I’ll never forget the moment in 2009 that I received an email from National Geographic with the subject line, “Are you interested in writing a book for Gen Y?” I looked over both shoulders. Who, me? Is this a joke? This must be spam. Book deal via email is the new Nigerian wire fraud.
It wasn’t a joke. National Geographic was interested in publishing a book based on my blog as they looked to expand to a younger market within health and wellness. I had finished my book proposal one week prior, and hadn’t yet begun my search for an agent. Over the six months prior, I had hit a case of paralyzing book block where I couldn’t bear to open the Word file with my book in it because self-publishing seemed like an insurmountable mountain of work.
National Geographic never ended up making an offer; but it did give me the encouragement and confidence I needed to move past my massive fears around the publishing process. It motivated me to finish my proposal, find a literary agent, and pitch to publishers. After 27 rejections, Running Press said yes, and they released my book, Life After College: The Complete Guide to Getting What You Want, in March of this year.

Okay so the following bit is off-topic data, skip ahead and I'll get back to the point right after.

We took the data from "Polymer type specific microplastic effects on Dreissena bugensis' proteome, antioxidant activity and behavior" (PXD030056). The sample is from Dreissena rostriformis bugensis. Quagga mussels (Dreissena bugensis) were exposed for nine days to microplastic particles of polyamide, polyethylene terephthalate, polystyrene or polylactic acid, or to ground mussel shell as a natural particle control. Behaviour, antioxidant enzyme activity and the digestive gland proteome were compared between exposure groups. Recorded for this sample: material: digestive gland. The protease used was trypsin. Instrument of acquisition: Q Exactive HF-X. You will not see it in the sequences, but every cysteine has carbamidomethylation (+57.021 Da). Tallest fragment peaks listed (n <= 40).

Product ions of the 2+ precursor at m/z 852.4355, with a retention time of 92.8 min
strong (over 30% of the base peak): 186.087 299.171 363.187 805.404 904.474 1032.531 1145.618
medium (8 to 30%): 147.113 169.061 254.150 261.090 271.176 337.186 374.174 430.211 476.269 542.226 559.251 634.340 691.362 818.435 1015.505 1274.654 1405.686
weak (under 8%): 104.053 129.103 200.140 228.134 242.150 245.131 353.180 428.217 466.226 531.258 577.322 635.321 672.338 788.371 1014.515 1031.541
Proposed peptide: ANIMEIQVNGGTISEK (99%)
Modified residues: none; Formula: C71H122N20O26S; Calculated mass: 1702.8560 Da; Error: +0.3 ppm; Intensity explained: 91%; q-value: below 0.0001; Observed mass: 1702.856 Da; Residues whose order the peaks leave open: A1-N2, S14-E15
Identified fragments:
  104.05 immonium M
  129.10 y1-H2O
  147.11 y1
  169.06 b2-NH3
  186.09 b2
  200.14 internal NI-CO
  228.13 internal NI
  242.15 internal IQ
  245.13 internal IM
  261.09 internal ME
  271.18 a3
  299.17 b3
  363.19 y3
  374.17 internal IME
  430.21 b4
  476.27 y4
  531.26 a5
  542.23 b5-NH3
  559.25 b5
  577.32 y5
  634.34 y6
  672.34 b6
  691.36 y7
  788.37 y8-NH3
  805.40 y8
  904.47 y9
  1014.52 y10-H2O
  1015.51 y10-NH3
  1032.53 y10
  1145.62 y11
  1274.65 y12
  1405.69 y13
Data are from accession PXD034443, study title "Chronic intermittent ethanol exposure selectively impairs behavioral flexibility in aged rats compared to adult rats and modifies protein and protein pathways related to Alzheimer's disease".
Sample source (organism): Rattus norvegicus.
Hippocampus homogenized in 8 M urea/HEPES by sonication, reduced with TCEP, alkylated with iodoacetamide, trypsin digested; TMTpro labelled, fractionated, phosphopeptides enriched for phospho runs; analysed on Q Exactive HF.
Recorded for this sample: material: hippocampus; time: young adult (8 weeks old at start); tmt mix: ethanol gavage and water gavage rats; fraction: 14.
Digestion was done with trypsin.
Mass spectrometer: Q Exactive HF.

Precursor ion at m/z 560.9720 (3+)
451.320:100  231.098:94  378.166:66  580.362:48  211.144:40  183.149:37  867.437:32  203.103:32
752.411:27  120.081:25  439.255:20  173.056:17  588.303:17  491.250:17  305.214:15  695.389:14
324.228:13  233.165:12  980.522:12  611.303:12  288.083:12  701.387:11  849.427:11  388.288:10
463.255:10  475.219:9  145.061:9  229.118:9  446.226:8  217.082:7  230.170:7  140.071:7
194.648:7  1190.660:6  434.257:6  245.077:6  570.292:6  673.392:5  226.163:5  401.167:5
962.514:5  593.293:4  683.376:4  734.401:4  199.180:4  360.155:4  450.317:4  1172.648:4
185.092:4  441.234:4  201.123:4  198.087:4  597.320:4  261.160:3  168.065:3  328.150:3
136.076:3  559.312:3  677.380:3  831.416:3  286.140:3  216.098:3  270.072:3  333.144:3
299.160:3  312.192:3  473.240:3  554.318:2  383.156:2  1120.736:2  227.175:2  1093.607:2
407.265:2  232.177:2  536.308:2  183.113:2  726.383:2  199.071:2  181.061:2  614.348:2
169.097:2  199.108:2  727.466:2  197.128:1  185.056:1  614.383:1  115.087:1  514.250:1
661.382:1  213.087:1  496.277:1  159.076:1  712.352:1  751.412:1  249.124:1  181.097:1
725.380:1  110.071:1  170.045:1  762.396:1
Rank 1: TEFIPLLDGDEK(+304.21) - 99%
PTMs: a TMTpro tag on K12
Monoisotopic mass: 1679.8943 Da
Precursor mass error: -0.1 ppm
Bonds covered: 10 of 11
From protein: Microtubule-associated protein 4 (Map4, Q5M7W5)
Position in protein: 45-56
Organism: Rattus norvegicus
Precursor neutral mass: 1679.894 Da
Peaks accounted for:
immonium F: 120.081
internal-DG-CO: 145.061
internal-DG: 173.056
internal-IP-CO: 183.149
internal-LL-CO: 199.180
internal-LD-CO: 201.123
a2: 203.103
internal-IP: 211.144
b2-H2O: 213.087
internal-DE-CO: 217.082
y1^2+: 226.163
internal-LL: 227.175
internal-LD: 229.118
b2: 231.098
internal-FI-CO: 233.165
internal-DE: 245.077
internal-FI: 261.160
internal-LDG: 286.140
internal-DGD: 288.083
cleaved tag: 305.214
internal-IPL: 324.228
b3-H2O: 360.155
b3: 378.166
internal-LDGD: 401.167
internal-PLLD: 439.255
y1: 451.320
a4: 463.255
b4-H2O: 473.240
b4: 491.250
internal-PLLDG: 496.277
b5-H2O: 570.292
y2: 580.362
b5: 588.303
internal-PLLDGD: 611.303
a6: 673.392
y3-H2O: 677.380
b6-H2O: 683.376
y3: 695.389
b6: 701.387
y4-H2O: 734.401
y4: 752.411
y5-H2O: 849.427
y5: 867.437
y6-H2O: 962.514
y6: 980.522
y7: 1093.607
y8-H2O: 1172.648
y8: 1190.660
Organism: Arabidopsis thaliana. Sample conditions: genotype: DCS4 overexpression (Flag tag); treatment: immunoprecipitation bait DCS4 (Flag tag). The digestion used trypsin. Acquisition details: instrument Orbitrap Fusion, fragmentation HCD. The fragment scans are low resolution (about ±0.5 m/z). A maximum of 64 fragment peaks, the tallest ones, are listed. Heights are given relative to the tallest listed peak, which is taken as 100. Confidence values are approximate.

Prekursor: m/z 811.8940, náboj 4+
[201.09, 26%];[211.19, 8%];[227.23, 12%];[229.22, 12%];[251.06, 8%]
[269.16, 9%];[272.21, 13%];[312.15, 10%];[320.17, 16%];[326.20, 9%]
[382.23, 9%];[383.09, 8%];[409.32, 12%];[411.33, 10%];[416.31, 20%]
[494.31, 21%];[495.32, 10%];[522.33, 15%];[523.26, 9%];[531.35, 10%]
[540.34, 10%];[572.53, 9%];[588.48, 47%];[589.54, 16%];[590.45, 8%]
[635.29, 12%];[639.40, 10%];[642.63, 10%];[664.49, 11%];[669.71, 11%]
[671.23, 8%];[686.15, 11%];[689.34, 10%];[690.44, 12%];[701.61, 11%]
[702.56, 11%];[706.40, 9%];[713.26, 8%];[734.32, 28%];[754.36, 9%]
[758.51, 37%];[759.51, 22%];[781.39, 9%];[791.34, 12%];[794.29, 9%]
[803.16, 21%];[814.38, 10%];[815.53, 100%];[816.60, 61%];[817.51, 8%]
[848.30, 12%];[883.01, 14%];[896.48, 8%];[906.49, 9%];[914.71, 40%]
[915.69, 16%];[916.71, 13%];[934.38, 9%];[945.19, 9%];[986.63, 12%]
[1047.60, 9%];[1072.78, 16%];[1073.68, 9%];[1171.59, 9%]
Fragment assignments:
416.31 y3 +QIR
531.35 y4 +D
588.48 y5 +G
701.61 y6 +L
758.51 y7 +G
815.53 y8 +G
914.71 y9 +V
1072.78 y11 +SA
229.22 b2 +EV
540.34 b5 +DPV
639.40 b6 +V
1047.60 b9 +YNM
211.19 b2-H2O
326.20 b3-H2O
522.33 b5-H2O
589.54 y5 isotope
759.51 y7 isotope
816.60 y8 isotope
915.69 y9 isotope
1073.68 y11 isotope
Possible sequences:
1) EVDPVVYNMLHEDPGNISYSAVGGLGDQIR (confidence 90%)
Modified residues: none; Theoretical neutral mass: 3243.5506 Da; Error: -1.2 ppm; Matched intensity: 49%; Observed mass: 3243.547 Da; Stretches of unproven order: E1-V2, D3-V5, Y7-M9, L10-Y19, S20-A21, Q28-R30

Going from Blog to Book may be living the dream for you (it certainly was for me), but don’t be discouraged if you’re not following that path. Here are some of the considerations and potential misconceptions to help you assess whether writing a book is right for you.
Note from Corbett: The guest post that follows is by Jenny Blake of Life After College. Jenny is one of the people I enjoyed connecting with most in Portland earlier this year (at the World Domination Summit). She’s incredibly modest, despite having worked at Google, starting a popular blog, publishing a successful book and appearing on live TV, all by the distinguished age of 27.
Jenny is one of those people you can bet will be doing ridiculously amazing things in the future, so I was thrilled to meet her and really glad that she wanted to write a guest post here.
If you’ve thought about writing a book, but aren’t sure how to do it, or whether it’s really for you, Jenny’s going to break it down for you here. Read on…
6 Key Things to Consider when Going from Blog to Book with a Traditional Publisher
1. Money: If you get a book deal with a traditional publisher, advance checks that I’ve seen range from $10-$25K for a first-time author WITH a sizeable platform and career already. If you don’t have a strong platform (high-traffic blog, newsletter subscribers, speaking engagements) it’s really tough to get a non-fiction book deal.
The standard literary agent commission is 15%, then you’ll be taxed on whatever you take home after that. Publishers don’t pay for much promotion beyond sending out advance copies, so it’s wise to save your advance check for book-related expenses (with a few celebratory splurges here and there, of course).